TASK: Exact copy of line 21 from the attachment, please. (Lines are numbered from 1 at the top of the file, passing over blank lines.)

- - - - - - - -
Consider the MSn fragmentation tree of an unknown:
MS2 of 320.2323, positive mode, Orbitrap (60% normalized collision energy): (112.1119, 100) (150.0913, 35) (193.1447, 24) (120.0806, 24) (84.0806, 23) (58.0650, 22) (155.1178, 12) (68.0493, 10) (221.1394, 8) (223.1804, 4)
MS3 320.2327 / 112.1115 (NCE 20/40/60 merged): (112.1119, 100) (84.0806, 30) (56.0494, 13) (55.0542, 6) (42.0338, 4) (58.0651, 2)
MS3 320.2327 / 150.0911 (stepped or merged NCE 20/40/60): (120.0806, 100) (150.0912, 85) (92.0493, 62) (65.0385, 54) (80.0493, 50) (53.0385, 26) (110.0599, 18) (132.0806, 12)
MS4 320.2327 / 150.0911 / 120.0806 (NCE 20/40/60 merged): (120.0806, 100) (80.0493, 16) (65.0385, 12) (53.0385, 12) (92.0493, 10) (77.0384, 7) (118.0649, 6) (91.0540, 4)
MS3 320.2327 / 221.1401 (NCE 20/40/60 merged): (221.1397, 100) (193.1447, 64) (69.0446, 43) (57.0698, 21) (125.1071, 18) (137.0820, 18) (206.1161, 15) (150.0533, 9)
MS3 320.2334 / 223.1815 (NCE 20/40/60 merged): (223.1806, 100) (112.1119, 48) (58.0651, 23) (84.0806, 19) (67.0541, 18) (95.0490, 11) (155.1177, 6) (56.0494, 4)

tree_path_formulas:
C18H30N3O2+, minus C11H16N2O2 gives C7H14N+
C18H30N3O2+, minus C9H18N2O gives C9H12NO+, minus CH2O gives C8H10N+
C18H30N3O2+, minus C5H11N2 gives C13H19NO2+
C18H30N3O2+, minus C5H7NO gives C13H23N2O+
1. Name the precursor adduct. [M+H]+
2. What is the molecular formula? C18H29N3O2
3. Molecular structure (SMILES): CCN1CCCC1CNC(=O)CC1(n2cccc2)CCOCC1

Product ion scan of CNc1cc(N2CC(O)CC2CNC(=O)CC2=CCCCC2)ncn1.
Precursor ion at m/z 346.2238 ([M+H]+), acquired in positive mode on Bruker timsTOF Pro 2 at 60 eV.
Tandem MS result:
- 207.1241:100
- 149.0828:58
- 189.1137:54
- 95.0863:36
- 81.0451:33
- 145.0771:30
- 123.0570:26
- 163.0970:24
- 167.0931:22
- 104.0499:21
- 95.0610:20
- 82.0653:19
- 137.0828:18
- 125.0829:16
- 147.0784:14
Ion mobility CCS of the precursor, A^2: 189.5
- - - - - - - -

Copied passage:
- 189.1137:54